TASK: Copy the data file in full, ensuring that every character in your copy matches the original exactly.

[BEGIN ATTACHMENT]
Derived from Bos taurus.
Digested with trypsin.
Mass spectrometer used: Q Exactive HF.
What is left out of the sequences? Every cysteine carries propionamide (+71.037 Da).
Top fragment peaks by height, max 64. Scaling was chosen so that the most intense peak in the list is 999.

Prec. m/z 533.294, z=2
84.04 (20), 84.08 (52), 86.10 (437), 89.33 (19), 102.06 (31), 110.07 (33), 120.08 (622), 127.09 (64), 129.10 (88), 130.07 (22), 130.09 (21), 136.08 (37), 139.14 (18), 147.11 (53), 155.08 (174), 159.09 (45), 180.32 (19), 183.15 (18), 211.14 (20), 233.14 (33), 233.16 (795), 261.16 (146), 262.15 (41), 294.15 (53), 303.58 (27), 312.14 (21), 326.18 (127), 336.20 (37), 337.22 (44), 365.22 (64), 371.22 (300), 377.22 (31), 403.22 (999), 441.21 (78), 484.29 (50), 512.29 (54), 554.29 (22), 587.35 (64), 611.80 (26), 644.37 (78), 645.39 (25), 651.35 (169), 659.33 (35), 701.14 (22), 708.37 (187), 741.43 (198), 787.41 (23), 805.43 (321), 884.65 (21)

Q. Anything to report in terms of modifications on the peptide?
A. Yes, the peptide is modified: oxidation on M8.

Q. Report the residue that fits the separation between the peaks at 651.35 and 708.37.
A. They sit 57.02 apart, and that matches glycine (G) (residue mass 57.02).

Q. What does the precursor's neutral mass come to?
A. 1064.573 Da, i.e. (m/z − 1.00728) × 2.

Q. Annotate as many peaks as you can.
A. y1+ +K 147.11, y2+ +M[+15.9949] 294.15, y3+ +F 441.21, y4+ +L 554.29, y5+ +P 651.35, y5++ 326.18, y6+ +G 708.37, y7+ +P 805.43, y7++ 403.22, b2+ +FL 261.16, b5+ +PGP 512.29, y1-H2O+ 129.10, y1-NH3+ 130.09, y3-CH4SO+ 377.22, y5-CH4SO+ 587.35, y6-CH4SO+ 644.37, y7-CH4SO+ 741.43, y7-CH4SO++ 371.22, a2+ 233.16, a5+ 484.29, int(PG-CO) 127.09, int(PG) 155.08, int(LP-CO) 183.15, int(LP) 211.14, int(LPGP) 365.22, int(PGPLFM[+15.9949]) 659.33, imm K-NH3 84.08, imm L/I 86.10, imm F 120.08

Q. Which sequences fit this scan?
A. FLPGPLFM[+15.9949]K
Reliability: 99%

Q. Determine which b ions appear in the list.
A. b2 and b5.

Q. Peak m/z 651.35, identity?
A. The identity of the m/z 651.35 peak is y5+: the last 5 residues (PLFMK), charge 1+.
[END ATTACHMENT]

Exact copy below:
Derived from Bos taurus.
Digested with trypsin.
Mass spectrometer used: Q Exactive HF.
What is left out of the sequences? Every cysteine carries propionamide (+71.037 Da).
Top fragment peaks by height, max 64. Scaling was chosen so that the most intense peak in the list is 999.

Prec. m/z 533.294, z=2
84.04 (20), 84.08 (52), 86.10 (437), 89.33 (19), 102.06 (31), 110.07 (33), 120.08 (622), 127.09 (64), 129.10 (88), 130.07 (22), 130.09 (21), 136.08 (37), 139.14 (18), 147.11 (53), 155.08 (174), 159.09 (45), 180.32 (19), 183.15 (18), 211.14 (20), 233.14 (33), 233.16 (795), 261.16 (146), 262.15 (41), 294.15 (53), 303.58 (27), 312.14 (21), 326.18 (127), 336.20 (37), 337.22 (44), 365.22 (64), 371.22 (300), 377.22 (31), 403.22 (999), 441.21 (78), 484.29 (50), 512.29 (54), 554.29 (22), 587.35 (64), 611.80 (26), 644.37 (78), 645.39 (25), 651.35 (169), 659.33 (35), 701.14 (22), 708.37 (187), 741.43 (198), 787.41 (23), 805.43 (321), 884.65 (21)

Q. Anything to report in terms of modifications on the peptide?
A. Yes, the peptide is modified: oxidation on M8.

Q. Report the residue that fits the separation between the peaks at 651.35 and 708.37.
A. They sit 57.02 apart, and that matches glycine (G) (residue mass 57.02).

Q. What does the precursor's neutral mass come to?
A. 1064.573 Da, i.e. (m/z − 1.00728) × 2.

Q. Annotate as many peaks as you can.
A. y1+ +K 147.11, y2+ +M[+15.9949] 294.15, y3+ +F 441.21, y4+ +L 554.29, y5+ +P 651.35, y5++ 326.18, y6+ +G 708.37, y7+ +P 805.43, y7++ 403.22, b2+ +FL 261.16, b5+ +PGP 512.29, y1-H2O+ 129.10, y1-NH3+ 130.09, y3-CH4SO+ 377.22, y5-CH4SO+ 587.35, y6-CH4SO+ 644.37, y7-CH4SO+ 741.43, y7-CH4SO++ 371.22, a2+ 233.16, a5+ 484.29, int(PG-CO) 127.09, int(PG) 155.08, int(LP-CO) 183.15, int(LP) 211.14, int(LPGP) 365.22, int(PGPLFM[+15.9949]) 659.33, imm K-NH3 84.08, imm L/I 86.10, imm F 120.08

Q. Which sequences fit this scan?
A. FLPGPLFM[+15.9949]K
Reliability: 99%

Q. Determine which b ions appear in the list.
A. b2 and b5.

Q. Peak m/z 651.35, identity?
A. The identity of the m/z 651.35 peak is y5+: the last 5 residues (PLFMK), charge 1+.